Um, you mean they can use Twitter? So can half the child population of this world. Unless there's a suggestion that North Koreans are inferior people with IQ's less than your average child and who couldn't possibly look at what's worked for other succesful hacker groups like anonymous then this point is monumentally stupid.
"7. Finally, blaming North Korea is the easy way out for a number of folks, including the security vendors and Sony management who are under the microscope for this."
How the fuck is turning this into something where it turns from a corporate problem un-associated with the US government to threats of mass terrorist attacks on US soil requiring intervention by the US government including the president an easy way out exactly? Getting the NSA/CIA et. al. involved isn't an easy way out for anyone.
"8. It probably also suits a number of political agendas to have something that justifies sabre-rattling at North Korea"
Yes because it's not like there's been any reason to sabre-rattle at North Korea up until now is there? I mean it's not like they threatened to nuke the mainland US not so long ago or anything is it.
"9. Itâ(TM)s clear from the leaked data that Sony has a culture which doesnâ(TM)t take security very seriously."
This is a valid statement of fact but I don't really see what relevance it has to whodunnit.
Honestly, I don't know why anyone is giving this guy time of day. It reads like a 9/11 conspiracy theory blog post - 99% speculation, 1% bullshit, and some of his points even just outright contradict each other.
Am I saying it's North Korea? Not for certain, I personally think it probably is with odds of maybe 60% or so, but I'm open to the idea to a reasonable degree that it's not. Posts like Rogers' don't add anything even though they purport to be great insights - his comments are no better than anything you or I can string together, he has no great insight, he's not even close to finding some groundbreaking evidence that shatters the NK theory and on the contrary, even strengthens it in some cases.
His is another perspective, and one or two bits are interesting considerations, but it really does nothing to debunk the possibility of it being NK. His case is incredibly weak, and IMO weaker than the arguments for it being NK in the first place.
Long story short, thanks for your opinion Marc, but you've not argued your case anything close to well or consistently enough.
Or at least, makes more sense than throwing up a giant red "WARNING: THIS SITE IS INSECURE!" page for HTTPS self-signed, but *not* for every other HTTP-only site.
> It is not known how the US government has determined that North Korea is the culprit
Of course it's known. The same way they established that Iraq had chemical weapons. The method is known as "because we say so".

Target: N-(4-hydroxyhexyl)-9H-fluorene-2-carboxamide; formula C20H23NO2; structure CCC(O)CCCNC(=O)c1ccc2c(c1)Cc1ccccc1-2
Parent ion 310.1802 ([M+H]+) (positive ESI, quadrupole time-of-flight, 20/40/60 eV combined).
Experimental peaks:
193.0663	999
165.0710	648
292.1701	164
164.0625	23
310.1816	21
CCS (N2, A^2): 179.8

Are you joking? I thought it was well established that there were chemical weapons in Iraq we just only found weapons designed by us, built by Europeans in factories in Iraq. And therefore the US didn't trumpet their achievements. In the case of Iraqi chemical weapons, the US established that Iraq had chemical weapons not because they said so but because Western countries had all the receipts.
I know, but.. Sony, North Korea and the FBI. Not exactly a triumvirate of trust.
Instead of "The Interview", a theater in Texas has decided to show "Team America" instead....
Except in Texas they think Team America World Police is a documentary.
I don't know what to believe. On one hand, we have Sony. On the other, North Korea. Finally, the FBI.
Shit, they're probably all lying their asses off.
It also increases interest in the movie. If it hadn't been for this threat, I doubt many of us would even be aware of "The Interview".
The Aurora shooting lawsuits are still working their way through the courts.
Those cars didn't receive specific threats. The theaters did.
Groups of people have the same speech rights as individuals.
For-profit corporations are not groups of people, they are aggregated capital.
The nature of the group (corporation, labor union, activist group, etc) does not matter.
Media corporations (i.e. traditional news) have no special rights with respect to speech, all corporations have the same speech rights.
They don't deserve ANY rights at all. They are just aggregated capital allowed to exist for the purpose of deferring liability. Why should money have rights?
It looks like Google's certificate transparency logs may be relevant to the Let's Encrypt initiative, but it seems they're not directly sponsoring that initiative. Thanks for the correction.
In that case them getting $0 from the net profits would be justified anyway given how utterly terrible the film was.
It was a dull, boring, uninteresting waste of like 2 - 3 hours of my life.